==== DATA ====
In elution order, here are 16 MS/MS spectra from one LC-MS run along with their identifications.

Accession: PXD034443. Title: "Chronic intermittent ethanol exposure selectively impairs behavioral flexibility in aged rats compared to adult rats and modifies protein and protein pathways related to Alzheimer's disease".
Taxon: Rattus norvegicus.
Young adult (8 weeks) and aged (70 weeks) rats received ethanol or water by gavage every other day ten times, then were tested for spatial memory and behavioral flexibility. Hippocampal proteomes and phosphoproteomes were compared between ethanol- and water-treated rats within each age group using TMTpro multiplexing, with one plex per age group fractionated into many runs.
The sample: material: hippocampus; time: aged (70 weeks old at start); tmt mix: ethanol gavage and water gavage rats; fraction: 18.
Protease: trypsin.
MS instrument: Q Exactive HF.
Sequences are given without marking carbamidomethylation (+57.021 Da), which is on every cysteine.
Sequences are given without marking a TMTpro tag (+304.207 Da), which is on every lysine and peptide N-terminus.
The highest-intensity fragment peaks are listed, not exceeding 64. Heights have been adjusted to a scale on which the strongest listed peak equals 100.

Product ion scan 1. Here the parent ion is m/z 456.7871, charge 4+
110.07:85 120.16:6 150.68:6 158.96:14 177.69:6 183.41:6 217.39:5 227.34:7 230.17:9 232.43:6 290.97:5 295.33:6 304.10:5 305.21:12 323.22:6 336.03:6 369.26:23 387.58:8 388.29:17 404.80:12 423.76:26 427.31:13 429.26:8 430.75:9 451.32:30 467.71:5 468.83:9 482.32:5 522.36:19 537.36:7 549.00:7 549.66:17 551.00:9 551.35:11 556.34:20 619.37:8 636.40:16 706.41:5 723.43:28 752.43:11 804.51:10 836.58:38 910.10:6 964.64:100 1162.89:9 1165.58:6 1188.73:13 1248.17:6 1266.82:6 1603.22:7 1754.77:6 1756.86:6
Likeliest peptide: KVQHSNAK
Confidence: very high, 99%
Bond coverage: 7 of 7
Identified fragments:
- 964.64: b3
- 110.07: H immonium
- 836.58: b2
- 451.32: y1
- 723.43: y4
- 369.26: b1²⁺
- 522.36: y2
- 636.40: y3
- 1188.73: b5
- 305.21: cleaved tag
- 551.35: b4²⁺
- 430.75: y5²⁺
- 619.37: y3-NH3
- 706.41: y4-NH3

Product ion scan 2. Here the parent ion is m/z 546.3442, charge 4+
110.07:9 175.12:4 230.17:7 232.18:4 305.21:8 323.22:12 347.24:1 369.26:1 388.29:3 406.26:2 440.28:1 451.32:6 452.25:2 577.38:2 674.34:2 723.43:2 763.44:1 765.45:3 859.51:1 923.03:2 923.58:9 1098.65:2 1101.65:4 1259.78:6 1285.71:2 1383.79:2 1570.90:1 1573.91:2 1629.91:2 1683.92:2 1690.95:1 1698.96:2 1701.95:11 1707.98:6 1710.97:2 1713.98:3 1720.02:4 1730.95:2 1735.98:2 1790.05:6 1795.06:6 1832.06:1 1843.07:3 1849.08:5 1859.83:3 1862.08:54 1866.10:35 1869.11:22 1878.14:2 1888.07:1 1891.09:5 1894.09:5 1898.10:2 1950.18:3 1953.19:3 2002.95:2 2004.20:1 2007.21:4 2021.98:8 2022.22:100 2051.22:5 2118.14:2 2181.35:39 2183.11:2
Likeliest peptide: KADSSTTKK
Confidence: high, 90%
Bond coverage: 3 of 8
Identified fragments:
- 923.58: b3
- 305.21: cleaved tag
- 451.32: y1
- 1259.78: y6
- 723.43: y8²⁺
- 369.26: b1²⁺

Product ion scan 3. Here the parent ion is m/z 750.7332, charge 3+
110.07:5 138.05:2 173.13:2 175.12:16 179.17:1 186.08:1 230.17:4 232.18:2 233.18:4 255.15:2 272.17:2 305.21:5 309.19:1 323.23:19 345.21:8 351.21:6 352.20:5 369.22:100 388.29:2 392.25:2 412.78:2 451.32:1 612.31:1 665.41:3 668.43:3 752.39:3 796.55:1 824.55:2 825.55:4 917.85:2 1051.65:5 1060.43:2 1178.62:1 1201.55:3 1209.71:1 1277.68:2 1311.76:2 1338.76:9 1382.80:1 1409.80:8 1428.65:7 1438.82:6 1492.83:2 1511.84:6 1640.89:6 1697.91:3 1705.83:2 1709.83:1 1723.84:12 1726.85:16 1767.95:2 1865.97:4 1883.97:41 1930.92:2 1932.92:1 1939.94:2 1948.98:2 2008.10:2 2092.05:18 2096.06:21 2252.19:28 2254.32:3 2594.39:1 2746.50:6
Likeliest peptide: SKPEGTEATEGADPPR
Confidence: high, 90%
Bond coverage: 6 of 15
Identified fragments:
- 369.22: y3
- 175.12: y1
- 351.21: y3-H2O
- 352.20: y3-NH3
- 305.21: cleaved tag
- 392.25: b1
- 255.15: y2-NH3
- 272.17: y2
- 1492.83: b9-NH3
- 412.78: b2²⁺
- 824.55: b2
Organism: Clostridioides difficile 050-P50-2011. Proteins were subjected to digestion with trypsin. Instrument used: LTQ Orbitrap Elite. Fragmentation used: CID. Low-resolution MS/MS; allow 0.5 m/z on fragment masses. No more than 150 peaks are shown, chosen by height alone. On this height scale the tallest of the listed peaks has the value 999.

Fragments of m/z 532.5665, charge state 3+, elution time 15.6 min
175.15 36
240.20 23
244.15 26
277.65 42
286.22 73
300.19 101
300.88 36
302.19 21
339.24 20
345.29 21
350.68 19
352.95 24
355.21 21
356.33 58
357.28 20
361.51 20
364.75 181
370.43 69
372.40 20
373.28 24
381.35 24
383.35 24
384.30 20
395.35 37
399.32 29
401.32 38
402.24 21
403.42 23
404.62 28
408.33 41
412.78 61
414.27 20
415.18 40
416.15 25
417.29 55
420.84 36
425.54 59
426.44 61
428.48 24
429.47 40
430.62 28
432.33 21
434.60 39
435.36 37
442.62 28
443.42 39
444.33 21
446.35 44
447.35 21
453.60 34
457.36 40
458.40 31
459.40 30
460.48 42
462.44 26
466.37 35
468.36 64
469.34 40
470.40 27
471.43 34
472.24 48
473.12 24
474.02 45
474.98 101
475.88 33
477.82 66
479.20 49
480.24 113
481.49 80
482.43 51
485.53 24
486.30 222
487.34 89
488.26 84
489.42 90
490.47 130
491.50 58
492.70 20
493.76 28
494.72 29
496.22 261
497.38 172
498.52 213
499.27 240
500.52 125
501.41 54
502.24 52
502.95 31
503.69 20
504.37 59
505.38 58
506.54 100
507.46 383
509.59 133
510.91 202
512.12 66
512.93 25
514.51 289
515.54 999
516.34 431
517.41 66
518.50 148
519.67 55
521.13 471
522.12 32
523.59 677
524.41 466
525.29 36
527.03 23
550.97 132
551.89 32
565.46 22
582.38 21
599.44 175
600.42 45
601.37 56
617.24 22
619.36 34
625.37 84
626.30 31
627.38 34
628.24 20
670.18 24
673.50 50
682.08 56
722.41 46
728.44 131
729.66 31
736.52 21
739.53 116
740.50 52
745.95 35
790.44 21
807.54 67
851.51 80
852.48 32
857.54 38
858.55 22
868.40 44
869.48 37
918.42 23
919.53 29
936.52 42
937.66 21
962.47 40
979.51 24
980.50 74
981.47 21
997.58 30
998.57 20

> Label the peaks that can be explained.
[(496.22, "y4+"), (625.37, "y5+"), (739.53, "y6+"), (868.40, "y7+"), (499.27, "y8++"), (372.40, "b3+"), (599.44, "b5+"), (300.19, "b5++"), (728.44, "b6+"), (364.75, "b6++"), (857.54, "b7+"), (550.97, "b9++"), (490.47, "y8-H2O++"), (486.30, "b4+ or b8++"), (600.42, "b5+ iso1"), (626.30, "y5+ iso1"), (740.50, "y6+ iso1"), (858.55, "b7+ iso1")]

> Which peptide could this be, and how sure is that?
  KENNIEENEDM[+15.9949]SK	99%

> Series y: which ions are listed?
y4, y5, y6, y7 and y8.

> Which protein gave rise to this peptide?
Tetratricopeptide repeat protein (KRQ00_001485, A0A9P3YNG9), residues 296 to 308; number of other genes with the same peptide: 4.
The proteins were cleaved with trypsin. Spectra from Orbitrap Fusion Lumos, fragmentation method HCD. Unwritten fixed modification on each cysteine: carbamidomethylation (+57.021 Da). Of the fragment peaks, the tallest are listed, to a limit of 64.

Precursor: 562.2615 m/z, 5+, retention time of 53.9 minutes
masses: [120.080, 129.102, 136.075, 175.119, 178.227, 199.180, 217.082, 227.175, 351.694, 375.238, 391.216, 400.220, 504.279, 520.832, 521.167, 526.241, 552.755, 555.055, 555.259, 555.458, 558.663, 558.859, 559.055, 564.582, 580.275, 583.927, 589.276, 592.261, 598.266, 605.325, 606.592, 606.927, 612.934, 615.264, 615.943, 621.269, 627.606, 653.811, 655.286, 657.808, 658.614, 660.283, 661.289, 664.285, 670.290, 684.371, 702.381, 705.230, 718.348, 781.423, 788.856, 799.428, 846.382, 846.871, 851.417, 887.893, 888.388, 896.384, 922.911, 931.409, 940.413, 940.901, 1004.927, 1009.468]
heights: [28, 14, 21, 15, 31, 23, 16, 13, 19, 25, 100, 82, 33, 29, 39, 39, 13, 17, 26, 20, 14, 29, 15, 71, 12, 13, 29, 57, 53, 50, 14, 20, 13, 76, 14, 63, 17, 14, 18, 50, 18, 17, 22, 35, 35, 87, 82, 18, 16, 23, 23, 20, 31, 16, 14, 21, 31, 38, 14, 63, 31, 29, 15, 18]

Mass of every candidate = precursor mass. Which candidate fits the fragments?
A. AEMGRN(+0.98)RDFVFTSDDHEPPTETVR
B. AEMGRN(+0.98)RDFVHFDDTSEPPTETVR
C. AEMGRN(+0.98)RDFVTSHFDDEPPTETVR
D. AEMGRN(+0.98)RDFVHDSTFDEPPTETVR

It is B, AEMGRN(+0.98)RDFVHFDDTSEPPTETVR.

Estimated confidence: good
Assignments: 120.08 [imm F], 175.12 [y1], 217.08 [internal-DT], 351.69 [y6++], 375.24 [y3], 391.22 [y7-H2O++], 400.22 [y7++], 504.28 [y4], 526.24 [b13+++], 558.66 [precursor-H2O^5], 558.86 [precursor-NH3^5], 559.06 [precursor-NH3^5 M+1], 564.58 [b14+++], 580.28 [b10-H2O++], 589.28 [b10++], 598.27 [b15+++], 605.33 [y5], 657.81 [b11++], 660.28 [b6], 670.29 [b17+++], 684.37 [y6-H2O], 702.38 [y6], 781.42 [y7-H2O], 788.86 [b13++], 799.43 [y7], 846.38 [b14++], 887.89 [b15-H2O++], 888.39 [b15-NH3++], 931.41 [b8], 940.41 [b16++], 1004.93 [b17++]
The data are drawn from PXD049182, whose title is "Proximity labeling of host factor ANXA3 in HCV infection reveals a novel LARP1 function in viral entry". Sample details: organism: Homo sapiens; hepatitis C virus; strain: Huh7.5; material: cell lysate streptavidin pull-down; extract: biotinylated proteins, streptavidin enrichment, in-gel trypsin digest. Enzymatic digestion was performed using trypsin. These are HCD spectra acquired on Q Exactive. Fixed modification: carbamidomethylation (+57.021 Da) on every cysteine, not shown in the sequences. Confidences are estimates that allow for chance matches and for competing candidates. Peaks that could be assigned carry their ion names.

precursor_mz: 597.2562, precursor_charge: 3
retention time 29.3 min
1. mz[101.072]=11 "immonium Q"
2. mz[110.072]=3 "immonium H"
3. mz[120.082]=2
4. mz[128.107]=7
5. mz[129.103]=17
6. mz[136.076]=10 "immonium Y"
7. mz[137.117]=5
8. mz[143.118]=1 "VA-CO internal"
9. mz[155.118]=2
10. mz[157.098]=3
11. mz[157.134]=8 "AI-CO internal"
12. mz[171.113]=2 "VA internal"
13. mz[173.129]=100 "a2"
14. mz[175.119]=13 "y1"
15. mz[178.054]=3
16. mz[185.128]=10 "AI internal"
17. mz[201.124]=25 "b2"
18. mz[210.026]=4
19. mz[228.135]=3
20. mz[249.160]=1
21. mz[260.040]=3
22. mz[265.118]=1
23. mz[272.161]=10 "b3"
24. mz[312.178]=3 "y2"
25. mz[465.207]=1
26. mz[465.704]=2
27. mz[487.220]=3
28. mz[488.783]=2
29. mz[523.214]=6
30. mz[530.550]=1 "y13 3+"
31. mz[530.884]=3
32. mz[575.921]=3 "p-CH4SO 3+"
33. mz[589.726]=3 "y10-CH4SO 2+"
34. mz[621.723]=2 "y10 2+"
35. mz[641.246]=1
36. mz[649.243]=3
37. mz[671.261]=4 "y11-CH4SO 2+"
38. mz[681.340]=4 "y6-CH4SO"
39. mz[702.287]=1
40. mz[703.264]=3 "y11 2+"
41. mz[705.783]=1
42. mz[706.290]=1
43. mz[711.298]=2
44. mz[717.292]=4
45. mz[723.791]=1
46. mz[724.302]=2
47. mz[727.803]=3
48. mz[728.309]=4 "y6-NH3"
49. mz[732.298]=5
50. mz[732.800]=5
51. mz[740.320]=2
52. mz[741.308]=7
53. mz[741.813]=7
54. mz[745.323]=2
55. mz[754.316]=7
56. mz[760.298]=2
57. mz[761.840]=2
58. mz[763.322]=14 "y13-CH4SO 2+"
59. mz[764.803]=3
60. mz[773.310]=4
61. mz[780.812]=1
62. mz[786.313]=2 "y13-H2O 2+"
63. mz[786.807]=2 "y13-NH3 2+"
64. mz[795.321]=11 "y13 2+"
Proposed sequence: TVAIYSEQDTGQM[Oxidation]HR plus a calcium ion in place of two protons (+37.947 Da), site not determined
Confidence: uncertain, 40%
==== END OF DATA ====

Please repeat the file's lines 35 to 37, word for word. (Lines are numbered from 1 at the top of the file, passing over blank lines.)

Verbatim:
Bond coverage: 3 of 8
Identified fragments:
- 923.58: b3